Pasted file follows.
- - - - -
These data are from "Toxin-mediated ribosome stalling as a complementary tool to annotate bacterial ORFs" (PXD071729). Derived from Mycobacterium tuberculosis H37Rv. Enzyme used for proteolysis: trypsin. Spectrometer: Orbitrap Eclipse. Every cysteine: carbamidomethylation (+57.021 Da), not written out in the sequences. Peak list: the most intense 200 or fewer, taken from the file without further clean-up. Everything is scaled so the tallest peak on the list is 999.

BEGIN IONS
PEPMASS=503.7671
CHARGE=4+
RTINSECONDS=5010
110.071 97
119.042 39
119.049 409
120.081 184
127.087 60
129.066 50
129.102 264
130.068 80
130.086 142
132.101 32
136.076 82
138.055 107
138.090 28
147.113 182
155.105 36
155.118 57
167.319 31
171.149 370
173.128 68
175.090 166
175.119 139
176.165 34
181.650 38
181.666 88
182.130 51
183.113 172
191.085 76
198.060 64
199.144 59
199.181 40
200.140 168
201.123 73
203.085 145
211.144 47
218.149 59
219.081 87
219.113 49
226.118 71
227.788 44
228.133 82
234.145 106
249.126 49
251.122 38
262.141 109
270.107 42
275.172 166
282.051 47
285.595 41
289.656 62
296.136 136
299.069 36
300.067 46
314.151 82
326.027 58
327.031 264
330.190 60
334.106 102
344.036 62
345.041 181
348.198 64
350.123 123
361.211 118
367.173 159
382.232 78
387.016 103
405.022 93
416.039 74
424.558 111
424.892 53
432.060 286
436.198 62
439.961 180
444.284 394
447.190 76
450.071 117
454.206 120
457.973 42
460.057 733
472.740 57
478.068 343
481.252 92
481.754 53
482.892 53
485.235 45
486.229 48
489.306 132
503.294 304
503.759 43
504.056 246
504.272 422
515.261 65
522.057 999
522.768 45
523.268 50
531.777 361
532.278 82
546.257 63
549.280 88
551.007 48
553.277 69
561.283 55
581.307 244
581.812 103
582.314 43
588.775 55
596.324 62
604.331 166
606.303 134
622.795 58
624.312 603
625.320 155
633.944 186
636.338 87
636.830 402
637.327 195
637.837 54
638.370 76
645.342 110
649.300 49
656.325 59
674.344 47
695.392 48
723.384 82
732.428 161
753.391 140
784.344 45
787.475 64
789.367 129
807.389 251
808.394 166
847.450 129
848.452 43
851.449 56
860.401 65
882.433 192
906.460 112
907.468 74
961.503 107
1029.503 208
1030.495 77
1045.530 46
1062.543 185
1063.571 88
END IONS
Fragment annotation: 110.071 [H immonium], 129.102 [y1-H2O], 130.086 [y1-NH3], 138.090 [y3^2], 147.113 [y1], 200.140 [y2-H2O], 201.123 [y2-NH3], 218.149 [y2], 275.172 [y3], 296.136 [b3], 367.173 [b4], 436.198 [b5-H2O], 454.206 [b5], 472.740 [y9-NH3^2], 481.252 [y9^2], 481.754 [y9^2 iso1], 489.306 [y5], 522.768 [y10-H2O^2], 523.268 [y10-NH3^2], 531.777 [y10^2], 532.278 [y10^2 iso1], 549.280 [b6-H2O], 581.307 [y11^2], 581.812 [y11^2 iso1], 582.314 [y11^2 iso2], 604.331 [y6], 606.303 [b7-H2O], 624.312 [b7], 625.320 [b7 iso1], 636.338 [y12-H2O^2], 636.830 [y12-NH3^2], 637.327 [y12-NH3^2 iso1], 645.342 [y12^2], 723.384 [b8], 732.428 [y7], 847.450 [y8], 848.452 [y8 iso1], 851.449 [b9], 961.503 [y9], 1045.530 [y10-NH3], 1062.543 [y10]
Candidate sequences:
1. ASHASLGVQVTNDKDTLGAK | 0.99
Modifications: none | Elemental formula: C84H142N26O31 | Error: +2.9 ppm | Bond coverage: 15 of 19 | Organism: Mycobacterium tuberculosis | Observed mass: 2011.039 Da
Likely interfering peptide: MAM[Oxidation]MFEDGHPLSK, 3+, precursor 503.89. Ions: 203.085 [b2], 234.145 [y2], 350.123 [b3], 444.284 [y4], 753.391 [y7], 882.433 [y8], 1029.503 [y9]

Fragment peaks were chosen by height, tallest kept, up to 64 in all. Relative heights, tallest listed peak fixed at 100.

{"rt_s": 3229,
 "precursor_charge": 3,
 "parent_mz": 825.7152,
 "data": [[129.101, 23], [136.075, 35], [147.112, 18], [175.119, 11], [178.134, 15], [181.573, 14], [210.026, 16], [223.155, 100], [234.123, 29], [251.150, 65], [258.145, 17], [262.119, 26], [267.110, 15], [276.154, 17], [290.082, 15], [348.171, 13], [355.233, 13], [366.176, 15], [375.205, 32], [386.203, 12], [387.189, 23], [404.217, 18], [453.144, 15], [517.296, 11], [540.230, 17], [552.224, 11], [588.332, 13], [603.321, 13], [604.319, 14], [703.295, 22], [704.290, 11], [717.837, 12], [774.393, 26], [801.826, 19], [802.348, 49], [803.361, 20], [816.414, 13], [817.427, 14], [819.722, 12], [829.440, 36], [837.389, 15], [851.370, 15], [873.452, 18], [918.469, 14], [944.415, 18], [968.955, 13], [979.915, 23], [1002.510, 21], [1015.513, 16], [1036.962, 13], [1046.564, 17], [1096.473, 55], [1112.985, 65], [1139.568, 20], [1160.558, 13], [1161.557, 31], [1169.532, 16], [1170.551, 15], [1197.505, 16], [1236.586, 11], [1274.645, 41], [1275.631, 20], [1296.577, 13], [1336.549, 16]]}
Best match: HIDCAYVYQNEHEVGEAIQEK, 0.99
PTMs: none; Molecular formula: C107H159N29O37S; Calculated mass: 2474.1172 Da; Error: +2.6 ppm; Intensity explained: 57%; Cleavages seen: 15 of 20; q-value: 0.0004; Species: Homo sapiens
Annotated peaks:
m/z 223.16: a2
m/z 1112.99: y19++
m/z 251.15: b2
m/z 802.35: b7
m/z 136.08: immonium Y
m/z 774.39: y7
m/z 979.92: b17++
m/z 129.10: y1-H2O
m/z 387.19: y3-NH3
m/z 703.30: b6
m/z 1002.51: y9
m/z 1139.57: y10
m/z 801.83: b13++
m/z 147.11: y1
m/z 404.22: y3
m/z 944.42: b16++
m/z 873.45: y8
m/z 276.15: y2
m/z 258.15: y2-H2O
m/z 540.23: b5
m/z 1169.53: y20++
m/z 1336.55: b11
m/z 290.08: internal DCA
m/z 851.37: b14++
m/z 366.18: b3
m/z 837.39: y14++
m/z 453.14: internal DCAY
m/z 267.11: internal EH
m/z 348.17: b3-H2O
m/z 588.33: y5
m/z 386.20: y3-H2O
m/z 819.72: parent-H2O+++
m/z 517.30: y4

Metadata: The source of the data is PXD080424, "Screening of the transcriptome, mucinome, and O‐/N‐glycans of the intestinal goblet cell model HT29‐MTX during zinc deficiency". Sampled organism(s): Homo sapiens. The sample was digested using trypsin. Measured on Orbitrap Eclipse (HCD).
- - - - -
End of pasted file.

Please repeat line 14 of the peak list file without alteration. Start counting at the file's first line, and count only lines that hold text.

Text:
130.086 142